Specialized Turbo Levo FSR Expert 6 Fattie - Dirt

Mountain Biking Magazine



Specialized Turbo Levo FSR Expert 6 Fattie

Words and photos: Steve Jones

Shape and Purpose

It’s a Stumpjumper plain and simple, and as such carries with it the imperious geometry, suspension and detail that makes the non-electric version such an iconic bike.

Of all the electric bikes the Specialized Turbo Levo FSR Expert 6 Fattie is the cleanest and slickest looking e-mtb on the market. It’s the e-bike that upsets fewer people both through its looks and, as we were to find out, its silence. On a training run on the flat we found one rider’s free hub noisier than the Levo, until the ground rises steeply at which point the Levo begins to wheeze. In comparison to its 6 Fattie stablemate the Levo shares similar numbers in both in geometry and suspension.


With a shorter chainstay than most e-mtb’s the Levo is already in a unique position although the NDuro gets close. We feel the aluminium version of the Levo to be the way to go as its clean lines are so similar to the carbon bike plus the weight difference hardly counts for anything on a bike this weight.

Our test bike had 10-42T Sram GX gearing and we’d like to get it clad with the EX1 gearing that the 10-48T Trek Powerfly has. The Brose motor is a custom version for Specialized and is said to knock out a bit more torque than the Bosch and Yamaha units but as we found out its not simply a case of numbers but how the power is transferred into the ride. This bike has a 504Wh battery compared to the smaller 460Wh version on the less expensive bikes.

The big difference of the Specialized Turbo Levo FSR Expert 6 Fattie is the lack of bar mounted displays, which, as we’ve found out can be expensive and vulnerable to damage. We like this method although switching between power modes on the side of the battery isn’t as straight forward as the bar mounted system.


With a low down, low speed grunt the Levo can rock climb you out of trouble, it’ll hold the wheel aloft even when you’ve mounted a big slab of rock. Where the Bosch drops the front end the Brose keeps you high. On the slower arm wrestling climbs the Brose requires less momentum to get you upwards but the rider weighting and position becomes more critical.

The Levo power can often surge after you stop spinning the cranks but where the motor has been alerted. For example in a rock climbing situation there is stored power that will come on tap through the cranks after the initial effort, sometimes this can be a surprise but quite often, when understood and expected can be fully used to the rider’s advantage.


With no visuals, no cockpit clock, dials or buttons the Levo is clean and simple and fuss free, the power modes relatively easy to use but not as straight forward as the bar mounted method. The Mission control app allows for mapping but somehow that kills the spirit of adventure as much as it it allows you to plan it and deliver the right amount of power for the amount of descending and ascending you’ll be doing. This often fails to recognise the need to mess about on banks, conquer sections feet up that will doubtless become part of the ride.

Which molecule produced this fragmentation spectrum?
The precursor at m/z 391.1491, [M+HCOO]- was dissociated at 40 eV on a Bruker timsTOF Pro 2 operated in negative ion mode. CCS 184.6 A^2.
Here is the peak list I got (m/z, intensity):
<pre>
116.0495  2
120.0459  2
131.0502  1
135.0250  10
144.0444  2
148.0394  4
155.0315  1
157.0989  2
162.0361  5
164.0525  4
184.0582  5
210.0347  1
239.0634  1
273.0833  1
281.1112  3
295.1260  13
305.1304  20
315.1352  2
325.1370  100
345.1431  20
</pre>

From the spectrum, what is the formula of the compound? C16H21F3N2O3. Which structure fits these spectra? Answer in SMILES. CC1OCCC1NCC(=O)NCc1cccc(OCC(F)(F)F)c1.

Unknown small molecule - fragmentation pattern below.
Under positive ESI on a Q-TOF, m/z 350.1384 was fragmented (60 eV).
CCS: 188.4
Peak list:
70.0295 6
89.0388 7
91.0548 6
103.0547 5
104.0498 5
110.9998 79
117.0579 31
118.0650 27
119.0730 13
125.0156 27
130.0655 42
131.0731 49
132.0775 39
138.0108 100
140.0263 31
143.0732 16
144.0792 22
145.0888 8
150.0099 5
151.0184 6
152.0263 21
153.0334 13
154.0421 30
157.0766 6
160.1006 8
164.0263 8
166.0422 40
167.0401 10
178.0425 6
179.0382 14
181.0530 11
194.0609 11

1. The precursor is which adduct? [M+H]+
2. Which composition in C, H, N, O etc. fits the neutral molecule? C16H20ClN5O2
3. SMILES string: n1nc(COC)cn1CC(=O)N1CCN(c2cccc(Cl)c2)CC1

The tyres enjoy a slightly stronger sidewall than on the Trek bike but we’re quite certain there’s more to come in terms of tyre development and e-mtb’s. Faultless Specialized damping, a super silent ride in anything up to steep, trials like terrain and a bike that people don’t even look twice at, simply believing you are a super fit rider.


Ultimately the Brose begins to wheeze on tougher, longer climbs, and the heart rate often climbs into higher zones than the Bosch. In short the bike lacks a bit of power on sustained efforts even though the numbers say otherwise. The momentum that the turbo mode on a Bosch motor offers means that the rider can ultimately use slightly less effort on climbing, and the Levo requires a slower speed arm wrestle approach to hills which we feel can lead to more fatigue.

More than this the bike doesn’t not allow the rider to shift gear on tough climbs, it’s a case of spin the gear and keep it spinning, this takes some getting used to and something that doesn’t happen on Bosch. We aslo had a period where the chain kept derailing continuously which we now put down to a loose cassette protector.


Switching between power modes on Bosch bikes is a simple way to hammer climbs and descents whilst the LED battery display method on the Levo can be fiddly. The Mission Control iOS or Android app can make trail planning easier and more complex at the same time. The Levo has the looks and the silence on the flatter terrain but on the banks we have mixed feelings.

It’s a better bike for slow speed trials style obstacles but a lesser one for extended technical climbs. The motor begins to wheeze when the it is really being pushed hard and the fact that shifting on steep climbs can result in a loss of power if you do not match the cadence becomes an issue. But we love it nonetheless and its shortcomings will surely be updated. It’s a case of learning how to ride it for the geometry and silence is classic.

Motor – 530W/90Nm
Battery – 460 Wh
Travel – Front 140mm/Rear 135mm
Weight – 49Lb
Price – £5600

SIZE                              S                    M                     L                      XL
Wheelbase                 1154               1181                 1212                1246
Reach                          389                415                  434                 460
Head Angle                66.5
Seat Angle                  69.3
Chain Stay                  459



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